Aberdeen artisan paints with glass, light

In this June 13 photo, Thom Berg demonstrates how he joins together the various pieces of stained glass by using lead came and a soldering iron as he works in his Northern Lights Design Studio in Aberdeen, South Dakota. (John Davis/Aberdeen American News via AP)

ABERDEEN (AP) – In light it glows and in shadow it shimmers.

It both reflects and is a portal to another side. Stained glass is the charm of many: a church window, fanciful awning or whimsical lamp shade.

Thom Berg has spent the better part of 34 years charming glass into masterful pieces or restoring shattered relics to their former glory. Most of the Aberdeen artisan's work is commissioned for new work or rebuilds.

"A lot of people are finding old stuff in Mom or Dad's or Grandma and Grandpa's shed or attics, and if it's broken, luckily I get the call. It's been kind of fun. I've seen some really neat stuff," Berg told the Aberdeen American News.

He was working on the restoration of an awning from Northern State University – a victim of heavy snow and ice buildup. He held up a textured piece of green- and hazel-swirled glass to the light. Each piece looked like the shape of a house a child would draw, with a couple extra notches.

He held a ruler and a gold-handled instrument with an oil chamber hidden inside, tipped in a carbide wheel. He slid it along the ruler, making a diagonal-etched line. A pliers-like tool with a flat nose that pinches against a small tooth cracked the glass cleanly along the etch line. A diamond sanding machine honed the shape and smoothed the edges and finer trimmings.

Finding the glass from the 1930s or 1940s took a while, but Berg lucked out after contacting about four glass manufacturers. It's not always so easy. If glass needs to be dyed to match, the costs go up.

Berg, 72, happened into the stained-glass trade by ego and stubbornness after moving into his home and studio just north of Aberdeen.

"Just after my wife and I bought this place. We built it up. We bought our kitchen cabinets. You could still buy kitchen cabinets from (JC) Penney's. We stained them, and it looked like you painted them with a Hershey bar. It was just gross," he said, making a sour face. "So I was a little into woodworking then. I made oak faces for them. Connie, my wife, thought some leaded glass would look nice in the corner cabinets. So I priced them. The old ego took over – I can do that."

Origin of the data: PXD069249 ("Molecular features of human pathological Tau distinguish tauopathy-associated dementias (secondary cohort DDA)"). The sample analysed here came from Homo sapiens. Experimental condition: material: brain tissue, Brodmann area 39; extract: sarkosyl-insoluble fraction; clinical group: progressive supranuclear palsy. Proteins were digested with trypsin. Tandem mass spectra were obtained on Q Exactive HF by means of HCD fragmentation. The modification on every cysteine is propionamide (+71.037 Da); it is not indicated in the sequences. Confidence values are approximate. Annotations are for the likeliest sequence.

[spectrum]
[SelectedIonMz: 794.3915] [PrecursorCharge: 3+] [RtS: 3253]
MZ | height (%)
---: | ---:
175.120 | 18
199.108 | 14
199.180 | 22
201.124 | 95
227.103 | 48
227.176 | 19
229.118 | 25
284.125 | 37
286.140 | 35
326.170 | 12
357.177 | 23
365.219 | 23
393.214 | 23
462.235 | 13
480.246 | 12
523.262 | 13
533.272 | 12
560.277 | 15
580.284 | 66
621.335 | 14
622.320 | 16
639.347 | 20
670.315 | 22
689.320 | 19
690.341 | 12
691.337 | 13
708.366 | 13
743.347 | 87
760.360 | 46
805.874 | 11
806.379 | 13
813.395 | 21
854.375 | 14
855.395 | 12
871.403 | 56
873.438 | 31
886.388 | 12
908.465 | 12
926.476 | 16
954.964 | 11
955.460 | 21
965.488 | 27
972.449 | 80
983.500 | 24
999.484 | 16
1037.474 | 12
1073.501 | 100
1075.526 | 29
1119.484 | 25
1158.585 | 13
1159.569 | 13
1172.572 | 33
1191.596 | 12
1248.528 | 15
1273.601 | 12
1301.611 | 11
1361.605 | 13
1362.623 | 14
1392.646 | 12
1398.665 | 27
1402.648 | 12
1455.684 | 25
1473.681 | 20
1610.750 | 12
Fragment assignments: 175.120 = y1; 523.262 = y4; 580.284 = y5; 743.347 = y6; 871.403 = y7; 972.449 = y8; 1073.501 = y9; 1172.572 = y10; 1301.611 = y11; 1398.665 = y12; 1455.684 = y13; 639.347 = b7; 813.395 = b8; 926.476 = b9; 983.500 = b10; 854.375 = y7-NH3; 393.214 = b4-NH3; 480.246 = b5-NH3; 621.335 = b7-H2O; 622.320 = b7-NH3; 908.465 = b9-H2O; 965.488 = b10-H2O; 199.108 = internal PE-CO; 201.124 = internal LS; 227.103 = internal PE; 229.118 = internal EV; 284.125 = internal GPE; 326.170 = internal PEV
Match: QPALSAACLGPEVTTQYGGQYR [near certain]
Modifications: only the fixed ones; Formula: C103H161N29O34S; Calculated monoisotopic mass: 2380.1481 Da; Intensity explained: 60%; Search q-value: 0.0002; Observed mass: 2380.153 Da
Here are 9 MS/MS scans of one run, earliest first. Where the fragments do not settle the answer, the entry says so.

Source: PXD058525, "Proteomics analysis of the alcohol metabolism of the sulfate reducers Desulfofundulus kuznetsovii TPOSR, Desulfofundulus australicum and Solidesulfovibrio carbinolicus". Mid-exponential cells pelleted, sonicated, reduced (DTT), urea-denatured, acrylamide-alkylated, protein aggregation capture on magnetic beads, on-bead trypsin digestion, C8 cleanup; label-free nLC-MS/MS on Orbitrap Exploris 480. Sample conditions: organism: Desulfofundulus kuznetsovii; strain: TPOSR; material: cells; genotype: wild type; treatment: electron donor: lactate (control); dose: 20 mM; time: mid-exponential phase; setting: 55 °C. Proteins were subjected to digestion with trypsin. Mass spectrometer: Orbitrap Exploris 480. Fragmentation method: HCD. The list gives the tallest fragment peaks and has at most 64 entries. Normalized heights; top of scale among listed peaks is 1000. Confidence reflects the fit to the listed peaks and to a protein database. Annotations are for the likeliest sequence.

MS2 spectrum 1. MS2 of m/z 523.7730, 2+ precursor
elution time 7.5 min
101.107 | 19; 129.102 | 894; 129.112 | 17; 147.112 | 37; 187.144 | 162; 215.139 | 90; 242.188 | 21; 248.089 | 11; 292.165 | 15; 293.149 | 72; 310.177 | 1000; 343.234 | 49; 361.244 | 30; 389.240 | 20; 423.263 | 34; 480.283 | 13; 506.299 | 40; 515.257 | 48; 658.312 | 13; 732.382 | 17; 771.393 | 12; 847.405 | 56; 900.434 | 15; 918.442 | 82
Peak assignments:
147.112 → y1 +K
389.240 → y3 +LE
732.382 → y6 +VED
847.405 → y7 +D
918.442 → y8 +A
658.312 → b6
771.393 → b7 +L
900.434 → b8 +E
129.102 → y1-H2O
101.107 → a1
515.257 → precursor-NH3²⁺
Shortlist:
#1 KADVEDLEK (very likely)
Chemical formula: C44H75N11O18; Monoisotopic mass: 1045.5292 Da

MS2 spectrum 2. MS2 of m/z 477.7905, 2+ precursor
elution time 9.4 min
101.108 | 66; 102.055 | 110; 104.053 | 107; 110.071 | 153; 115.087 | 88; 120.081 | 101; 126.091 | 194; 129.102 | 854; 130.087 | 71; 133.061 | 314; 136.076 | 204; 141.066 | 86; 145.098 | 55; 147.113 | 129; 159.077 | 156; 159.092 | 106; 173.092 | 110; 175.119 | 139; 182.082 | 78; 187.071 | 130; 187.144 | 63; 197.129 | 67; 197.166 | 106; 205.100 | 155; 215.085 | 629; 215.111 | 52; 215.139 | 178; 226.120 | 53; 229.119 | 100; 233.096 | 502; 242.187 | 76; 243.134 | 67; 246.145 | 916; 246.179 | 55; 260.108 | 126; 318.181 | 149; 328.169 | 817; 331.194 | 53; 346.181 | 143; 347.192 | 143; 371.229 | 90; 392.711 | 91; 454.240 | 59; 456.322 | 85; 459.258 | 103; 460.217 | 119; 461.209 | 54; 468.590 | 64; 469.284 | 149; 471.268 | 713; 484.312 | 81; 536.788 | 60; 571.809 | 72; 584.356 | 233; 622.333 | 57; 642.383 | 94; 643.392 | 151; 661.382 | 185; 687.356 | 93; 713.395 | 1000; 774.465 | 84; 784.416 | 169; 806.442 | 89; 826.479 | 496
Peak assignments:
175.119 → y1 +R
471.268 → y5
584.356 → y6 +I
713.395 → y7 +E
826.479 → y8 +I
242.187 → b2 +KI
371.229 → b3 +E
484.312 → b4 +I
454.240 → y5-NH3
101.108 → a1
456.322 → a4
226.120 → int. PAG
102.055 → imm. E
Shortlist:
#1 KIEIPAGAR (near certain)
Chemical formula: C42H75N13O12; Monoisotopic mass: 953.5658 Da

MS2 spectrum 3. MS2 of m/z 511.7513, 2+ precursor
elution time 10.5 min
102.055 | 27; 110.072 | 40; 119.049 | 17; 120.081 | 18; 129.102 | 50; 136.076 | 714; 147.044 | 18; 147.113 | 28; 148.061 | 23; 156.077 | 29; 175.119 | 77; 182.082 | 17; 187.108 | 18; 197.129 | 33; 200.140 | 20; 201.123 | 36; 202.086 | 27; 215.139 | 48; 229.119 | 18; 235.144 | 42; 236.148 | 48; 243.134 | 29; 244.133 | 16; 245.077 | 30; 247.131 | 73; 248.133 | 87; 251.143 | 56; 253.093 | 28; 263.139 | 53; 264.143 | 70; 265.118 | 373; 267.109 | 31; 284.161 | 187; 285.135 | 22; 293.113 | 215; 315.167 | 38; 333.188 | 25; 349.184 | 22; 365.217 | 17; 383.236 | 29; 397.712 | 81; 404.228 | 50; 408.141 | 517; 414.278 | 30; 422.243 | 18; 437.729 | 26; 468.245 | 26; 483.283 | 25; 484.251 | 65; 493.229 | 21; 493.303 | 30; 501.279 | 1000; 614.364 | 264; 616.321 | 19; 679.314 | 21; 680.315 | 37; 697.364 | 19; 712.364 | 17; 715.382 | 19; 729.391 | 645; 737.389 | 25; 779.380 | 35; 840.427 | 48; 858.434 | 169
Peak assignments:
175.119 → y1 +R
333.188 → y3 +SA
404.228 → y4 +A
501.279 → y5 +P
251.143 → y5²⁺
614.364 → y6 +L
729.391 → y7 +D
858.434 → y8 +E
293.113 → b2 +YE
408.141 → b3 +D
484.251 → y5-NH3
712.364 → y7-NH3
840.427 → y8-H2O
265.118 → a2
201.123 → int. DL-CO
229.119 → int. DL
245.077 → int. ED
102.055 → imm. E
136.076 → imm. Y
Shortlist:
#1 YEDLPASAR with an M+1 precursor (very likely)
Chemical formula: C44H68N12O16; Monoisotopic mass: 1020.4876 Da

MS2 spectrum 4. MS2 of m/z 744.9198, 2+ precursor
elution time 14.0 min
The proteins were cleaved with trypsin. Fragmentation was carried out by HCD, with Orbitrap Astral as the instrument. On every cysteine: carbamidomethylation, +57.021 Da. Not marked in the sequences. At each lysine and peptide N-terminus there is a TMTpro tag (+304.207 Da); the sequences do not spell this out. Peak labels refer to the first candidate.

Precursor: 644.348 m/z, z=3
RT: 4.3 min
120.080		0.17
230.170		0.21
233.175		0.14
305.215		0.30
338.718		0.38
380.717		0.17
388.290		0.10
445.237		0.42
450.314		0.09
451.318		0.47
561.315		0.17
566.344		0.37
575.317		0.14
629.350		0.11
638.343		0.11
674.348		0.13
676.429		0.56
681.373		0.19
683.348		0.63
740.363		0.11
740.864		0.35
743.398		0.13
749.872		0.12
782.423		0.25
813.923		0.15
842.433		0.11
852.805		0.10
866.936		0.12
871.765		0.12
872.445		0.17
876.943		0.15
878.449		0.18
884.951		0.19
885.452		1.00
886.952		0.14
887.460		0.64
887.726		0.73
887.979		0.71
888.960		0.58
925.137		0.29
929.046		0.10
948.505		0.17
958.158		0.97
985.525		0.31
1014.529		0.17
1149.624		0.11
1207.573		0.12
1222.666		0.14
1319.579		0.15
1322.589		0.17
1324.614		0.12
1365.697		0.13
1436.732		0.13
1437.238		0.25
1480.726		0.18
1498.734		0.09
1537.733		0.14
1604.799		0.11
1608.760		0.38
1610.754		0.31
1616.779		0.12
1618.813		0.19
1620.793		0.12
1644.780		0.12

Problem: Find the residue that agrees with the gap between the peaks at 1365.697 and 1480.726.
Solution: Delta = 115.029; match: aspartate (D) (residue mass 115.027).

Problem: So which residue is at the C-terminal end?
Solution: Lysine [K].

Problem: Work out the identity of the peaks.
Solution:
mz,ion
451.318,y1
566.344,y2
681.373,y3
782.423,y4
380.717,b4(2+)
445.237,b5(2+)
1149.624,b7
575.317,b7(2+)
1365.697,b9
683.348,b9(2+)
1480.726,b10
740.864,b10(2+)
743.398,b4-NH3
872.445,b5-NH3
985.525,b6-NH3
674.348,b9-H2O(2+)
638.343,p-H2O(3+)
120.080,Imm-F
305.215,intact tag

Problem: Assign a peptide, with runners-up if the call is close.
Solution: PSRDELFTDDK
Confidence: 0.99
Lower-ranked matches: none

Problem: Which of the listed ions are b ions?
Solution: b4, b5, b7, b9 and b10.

Berg guesses he spent three times as much on his do-it-yourself project than if he'd had a pro do it, but ultimately the endeavor paid off. And not just monetarily.

"I found a hobby. It's relaxing. I enjoy it. It's really kind of taken me over," he said.

Another current project on his workbench is one for North Highland Methodist Church. It's a large circular piece with a milky-white dove at its center. There are 1,300 pieces spreading from the center point in rays. A project this size takes about three weeks of eight-hour days, off and on, Berg said.

The piece will be a new one for the church. Berg said a large tree was cut down outside one of the church's clear windows.

"There was tons of light coming in, people couldn't see because of the bright sun," he said.

Now, they'll have a dove surrounded by a kaleidoscope of colors to soften those sharp solar beams.

One of Berg's most easily seen commission pieces is a window he and his wife donated to K.O. Lee Aberdeen Public Library. It was donated in memory of their son, Evan, who died in 2003. The window is off the teen area and looks out to Washington Street and the Federal Building.

Berg has regular hours at the ArtWorks Gallery in Aberdeen Mall Thursdays through Saturdays. He encourages anyone to stop by. The gallery holds numerous works by area artists.

More recently, Berg has made education a priority. With that thought, he brought up an old friend. Vic Runnels was a South Dakota artist and of Oglala Sioux heritage.

"He dreamed of having a nationwide Native American art show in South Dakota. He kept asking me if I had any native in me. I'm just an old Norwegian," Berg chuckled at the memory.

Runnels said he'd never met a stained-glass artist who was Native American. Berg took that idea to heart and taught a stained glass class at Sisseton Wahpeton College earlier this month.

"It was just another way to say thanks to the educational and fun times I had with Vic – to try and reach out to the some of the Native American communities," Berg said.

Berg noted that there're just a handful of professional-level stained-glass artists in the region, even though there's a demand. It's a concern for a hobby he's come to hold dear.

That's why he will lead a workshop again at this year's Arts Education Institute at Northern State University. The annual institute is open to K-12 arts educators and administrators. It's July 15-18.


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